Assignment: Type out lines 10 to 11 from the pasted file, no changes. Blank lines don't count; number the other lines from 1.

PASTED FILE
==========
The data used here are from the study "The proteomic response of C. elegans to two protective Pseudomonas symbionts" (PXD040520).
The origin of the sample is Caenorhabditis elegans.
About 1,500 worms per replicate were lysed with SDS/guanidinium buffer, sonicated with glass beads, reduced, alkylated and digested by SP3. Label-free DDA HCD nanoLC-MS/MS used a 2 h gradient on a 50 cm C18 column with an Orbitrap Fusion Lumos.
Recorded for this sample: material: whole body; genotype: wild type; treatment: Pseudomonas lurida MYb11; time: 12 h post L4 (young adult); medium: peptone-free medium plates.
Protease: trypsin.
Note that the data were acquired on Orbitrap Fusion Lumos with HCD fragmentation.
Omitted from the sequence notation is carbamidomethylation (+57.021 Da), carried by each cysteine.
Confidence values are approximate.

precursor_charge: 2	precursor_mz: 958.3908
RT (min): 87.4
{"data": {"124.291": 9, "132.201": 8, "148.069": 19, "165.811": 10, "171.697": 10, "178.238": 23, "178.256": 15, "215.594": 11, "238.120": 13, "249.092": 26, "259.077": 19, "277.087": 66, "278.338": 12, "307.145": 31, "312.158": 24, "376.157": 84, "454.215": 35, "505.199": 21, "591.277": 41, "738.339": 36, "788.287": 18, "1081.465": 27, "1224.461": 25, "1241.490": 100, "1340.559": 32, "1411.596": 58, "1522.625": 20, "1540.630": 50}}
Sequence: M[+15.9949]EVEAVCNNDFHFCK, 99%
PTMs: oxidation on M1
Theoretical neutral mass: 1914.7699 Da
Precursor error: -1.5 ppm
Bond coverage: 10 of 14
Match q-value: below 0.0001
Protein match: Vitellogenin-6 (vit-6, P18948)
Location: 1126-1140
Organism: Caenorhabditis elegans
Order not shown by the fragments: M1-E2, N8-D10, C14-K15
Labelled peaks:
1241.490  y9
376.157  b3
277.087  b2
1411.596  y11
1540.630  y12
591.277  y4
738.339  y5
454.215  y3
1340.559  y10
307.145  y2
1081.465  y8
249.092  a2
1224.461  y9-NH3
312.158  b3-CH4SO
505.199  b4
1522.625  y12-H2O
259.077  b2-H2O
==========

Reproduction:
RT (min): 87.4
{"data": {"124.291": 9, "132.201": 8, "148.069": 19, "165.811": 10, "171.697": 10, "178.238": 23, "178.256": 15, "215.594": 11, "238.120": 13, "249.092": 26, "259.077": 19, "277.087": 66, "278.338": 12, "307.145": 31, "312.158": 24, "376.157": 84, "454.215": 35, "505.199": 21, "591.277": 41, "738.339": 36, "788.287": 18, "1081.465": 27, "1224.461": 25, "1241.490": 100, "1340.559": 32, "1411.596": 58, "1522.625": 20, "1540.630": 50}}